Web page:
Blood they say is thicker than water. That is the best way to describe what recently took place between Afro juju creator and master guitarist, Sir Shina Peters and his son, Clarence Abiodun Peters in faraway United Kingdom. We can confidently inform you that both father and son had fixed a meeting for United kingdom last week where they planned to meet and discuss important son-father issues.
The two of them were said to have met as planned and they discussed at length. The discussion, we were reliably informed, bothered on Clarence’s love life, career, projections and many more. So pleased were the both of them with each other that after the meeting, they posed for a photograph, something they have never done in years.
Before now, a lot of people were of the opinion that the strained relationship between Clarence’s mother, Clarion Chukwura and Shina Peters over the years may have led to a serious friction between Clarence and his father but both father and son proved all cynics wrong with this latest development which many people home and abroad have applauded.
While SSP is an international musician who has dazzled millions of people across the world, his 31-year-old son, Clarence is an accomplished musical video director. Hear Clarence, “I used to be scared of the camera because I saw it as very complicated. I knew all the rules; I knew everything about working with it, but the camera was a very scary thing. So when I got into film school, I decided to face camera head-on because I didn’t want to come back to Nigeria and find a director of photography telling me that I can’t achieve this or that when I know I can achieve it.”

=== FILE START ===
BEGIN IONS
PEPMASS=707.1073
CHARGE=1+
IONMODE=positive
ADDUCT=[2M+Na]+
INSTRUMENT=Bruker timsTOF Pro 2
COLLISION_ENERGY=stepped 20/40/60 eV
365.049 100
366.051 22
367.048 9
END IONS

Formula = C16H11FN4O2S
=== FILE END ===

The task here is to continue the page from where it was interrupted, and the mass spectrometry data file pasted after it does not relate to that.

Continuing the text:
The root of Clarence’s love for his art may lie in his genes. A musician father and an actress mother certainly make this view very proper. Shina Peters and Clarion met on the set of Ola Balogun’s 1980s hit movie, “Money Power”. Clarence started out early in life, his mother enrolled him as an apprentice with Tajudeen Adepetu’s Alpha Vision Media at the age of 12. While with the production outfit, he sank himself into the trade, learning the rudiments of television production, including handling of cameras and script supervision.
That was after he had a fling with acting, starring in a film as an eight-year old as well as featuring in a number of television productions. He was a member of the cast of popular drama, “Family Circle” at 13. At 14, he directed his first television commercial and by the time he was 16, he had become an assistant director and script editor for Sound City, the music and lifestyle channel. The big time beckoned when he directed 40 episodes of the TV series “Everyday People”, also at 16.
To hasten his transition to the big time, Clarence went to school in South Africa, where he studied film-making at the City Varsity Television and Film Academy. His return coincided with the rise in quality of Nigerian music videos. Clarence has been a major force in this artistic revolution.
But despite his success, just like his father, he is a very shy person and he avoids the limelight. “I hate it (limelight). That is why I hardly go out. I feel it is so hypocritical. You know, you have to say ‘hi’ to everybody whether you want to or not. You are expected to always smile no matter how pissed off you are. I am not just cut out for such.”
We shall keep you posted on this new found between father and son as events unfolds.